The proof-of-concept prints included a 2.05-meter high cylinder printed in 72 layers with a polyurethane-based foam material, and a smaller cylinder (18 cm)printed with a custom-designed structural cementitious material. The technology offers future possibilities for building and repairing structures in tall or other hard-to-access locations. Prof. Kovac said: “We believe our fleet of drones could help reduce the costs and risks of construction in the future, compared to traditional manual methods.”

Future Research at TUM

Stefan Leutenegger will continue his robotics research at TUM. For a current project, he will join forces with Kathrin Dörfler, Professor for Digital Fabrication at TUM. Their project "Spatial AI for Cooperative Construction Robotics" will start in October. It is supported by the TUM Georg Nemetschek Institute Artificial Intelligence for the Built World.One of the goals is to teach robots to navigate and make sense of actual building sites with all their changing structures and machinery and workers constantly moving about. “We want to help robots to cooperate safely”, says Stefan Leutenegger, “with one another and with humans”. Future projects will combine these new approaches with additive manufacturing technologies as described in the current research paper.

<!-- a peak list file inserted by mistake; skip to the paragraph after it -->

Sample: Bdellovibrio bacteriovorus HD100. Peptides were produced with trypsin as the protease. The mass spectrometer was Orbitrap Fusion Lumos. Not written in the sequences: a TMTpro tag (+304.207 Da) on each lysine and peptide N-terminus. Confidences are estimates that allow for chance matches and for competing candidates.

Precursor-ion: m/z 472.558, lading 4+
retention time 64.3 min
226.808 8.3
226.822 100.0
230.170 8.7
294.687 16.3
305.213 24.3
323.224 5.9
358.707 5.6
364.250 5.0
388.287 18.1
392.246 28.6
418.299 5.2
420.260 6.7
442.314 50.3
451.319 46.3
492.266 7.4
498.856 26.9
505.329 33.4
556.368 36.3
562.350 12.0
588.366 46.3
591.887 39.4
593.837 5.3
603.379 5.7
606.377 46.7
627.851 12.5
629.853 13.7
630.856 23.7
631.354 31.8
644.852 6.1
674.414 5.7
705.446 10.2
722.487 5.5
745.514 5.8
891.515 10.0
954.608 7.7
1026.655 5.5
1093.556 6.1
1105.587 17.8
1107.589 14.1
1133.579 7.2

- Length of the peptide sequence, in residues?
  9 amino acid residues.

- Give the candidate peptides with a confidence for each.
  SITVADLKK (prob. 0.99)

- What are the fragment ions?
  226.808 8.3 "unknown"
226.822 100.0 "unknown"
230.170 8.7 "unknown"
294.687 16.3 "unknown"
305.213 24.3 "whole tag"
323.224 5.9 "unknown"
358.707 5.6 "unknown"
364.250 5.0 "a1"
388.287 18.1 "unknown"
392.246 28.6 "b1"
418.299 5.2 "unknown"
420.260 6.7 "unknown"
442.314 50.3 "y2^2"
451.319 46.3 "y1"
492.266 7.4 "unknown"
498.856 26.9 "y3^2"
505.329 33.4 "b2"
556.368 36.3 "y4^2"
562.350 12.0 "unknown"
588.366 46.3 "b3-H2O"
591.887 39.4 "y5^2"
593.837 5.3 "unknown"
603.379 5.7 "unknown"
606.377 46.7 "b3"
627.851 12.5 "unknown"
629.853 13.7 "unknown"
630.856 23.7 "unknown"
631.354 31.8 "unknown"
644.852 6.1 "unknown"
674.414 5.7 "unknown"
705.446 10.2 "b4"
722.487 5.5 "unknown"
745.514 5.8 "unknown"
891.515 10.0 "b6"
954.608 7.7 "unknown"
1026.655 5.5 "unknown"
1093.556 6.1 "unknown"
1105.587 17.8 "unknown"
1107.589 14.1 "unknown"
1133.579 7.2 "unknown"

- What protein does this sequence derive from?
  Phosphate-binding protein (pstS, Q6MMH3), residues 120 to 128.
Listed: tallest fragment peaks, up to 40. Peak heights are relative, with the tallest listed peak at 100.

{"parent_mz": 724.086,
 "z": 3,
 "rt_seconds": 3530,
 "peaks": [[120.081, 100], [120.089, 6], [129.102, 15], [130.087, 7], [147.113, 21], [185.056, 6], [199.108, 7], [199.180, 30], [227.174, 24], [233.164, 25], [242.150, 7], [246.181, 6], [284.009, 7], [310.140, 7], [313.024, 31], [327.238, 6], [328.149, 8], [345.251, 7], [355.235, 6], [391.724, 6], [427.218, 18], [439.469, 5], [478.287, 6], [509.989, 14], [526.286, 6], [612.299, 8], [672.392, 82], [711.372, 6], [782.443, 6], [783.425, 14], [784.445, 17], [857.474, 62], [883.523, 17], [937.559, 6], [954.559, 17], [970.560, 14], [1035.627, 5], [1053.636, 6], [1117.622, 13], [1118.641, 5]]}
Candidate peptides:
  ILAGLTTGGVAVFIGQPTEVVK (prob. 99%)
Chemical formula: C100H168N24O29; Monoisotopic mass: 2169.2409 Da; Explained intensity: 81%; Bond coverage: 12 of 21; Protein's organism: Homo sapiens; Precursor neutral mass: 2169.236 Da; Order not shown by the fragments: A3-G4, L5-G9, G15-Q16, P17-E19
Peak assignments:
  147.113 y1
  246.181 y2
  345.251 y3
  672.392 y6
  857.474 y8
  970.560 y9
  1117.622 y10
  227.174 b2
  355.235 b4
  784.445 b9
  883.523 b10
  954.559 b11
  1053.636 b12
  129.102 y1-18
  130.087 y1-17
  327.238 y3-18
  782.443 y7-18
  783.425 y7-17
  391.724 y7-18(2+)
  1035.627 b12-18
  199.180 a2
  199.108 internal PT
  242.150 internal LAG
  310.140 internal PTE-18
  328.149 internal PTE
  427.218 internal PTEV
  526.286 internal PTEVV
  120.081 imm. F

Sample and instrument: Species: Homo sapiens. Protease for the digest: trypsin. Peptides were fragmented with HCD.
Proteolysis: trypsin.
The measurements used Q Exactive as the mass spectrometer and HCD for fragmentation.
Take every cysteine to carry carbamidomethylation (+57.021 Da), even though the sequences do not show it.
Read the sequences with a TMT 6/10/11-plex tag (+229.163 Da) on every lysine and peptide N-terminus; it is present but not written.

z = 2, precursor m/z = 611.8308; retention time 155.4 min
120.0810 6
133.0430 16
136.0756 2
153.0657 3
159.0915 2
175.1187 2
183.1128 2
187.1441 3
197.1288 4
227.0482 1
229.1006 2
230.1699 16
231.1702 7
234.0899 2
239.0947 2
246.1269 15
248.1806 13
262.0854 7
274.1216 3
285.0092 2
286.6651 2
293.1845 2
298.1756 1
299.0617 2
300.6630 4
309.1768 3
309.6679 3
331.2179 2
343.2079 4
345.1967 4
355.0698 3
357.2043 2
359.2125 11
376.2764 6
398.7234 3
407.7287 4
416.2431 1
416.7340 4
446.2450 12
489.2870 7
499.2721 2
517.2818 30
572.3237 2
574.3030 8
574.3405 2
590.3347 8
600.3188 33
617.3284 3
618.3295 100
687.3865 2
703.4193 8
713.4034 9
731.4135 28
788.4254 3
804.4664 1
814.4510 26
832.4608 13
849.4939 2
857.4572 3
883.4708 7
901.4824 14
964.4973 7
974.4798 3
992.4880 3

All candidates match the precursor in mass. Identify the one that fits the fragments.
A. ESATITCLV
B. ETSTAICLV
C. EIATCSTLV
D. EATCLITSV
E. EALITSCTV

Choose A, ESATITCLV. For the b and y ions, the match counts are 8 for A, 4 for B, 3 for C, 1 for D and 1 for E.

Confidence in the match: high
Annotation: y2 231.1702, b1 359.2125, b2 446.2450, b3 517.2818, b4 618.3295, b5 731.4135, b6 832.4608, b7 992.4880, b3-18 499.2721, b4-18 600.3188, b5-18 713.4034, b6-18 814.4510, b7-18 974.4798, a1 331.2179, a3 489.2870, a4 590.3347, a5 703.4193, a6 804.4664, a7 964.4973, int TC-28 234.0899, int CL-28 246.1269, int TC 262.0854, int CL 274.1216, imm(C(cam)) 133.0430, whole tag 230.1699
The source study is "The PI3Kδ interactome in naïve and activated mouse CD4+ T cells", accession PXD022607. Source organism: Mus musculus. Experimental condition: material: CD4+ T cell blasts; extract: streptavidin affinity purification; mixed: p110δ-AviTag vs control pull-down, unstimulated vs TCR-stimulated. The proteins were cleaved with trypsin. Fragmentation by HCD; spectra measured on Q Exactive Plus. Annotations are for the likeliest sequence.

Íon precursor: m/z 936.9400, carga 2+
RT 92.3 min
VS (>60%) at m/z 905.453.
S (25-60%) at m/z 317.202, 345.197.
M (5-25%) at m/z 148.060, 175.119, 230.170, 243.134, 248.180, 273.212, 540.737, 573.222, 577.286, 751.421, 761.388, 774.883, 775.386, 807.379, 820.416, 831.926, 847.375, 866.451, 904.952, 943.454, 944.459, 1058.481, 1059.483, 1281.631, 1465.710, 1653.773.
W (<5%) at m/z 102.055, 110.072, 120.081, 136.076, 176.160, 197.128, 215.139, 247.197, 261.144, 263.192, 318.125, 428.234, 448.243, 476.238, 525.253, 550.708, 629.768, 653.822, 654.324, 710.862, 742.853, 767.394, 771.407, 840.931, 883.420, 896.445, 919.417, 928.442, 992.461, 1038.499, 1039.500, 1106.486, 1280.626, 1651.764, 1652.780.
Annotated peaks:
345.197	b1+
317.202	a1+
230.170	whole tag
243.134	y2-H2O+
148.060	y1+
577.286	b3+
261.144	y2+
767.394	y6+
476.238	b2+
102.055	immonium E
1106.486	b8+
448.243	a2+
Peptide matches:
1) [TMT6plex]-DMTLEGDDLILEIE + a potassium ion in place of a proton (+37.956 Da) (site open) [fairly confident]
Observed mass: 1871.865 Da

Zhang, K., Chermprayong, P., Xiao, F., Tzoumanikas, D., Dams, B., Kay, S., Kocer, B.B., Burns, A., Orr, L., Choi, C., Darekar, D.D., Li, W., Hirschmann, S., Soana, V., Awang Ngah, S., Sareh, S., Choubey, A., Margheri, L., Pawar, V.M., Ball, R.J., Williams, C., Shepherd, P., Leutenegger, S., Stuart-Smith, R. & Kovac, M. Aerial additive manufacturing with multiple autonomous robots. Nature 609, 709–717 (2022). DOI:10.1038/s41586-022-04988-4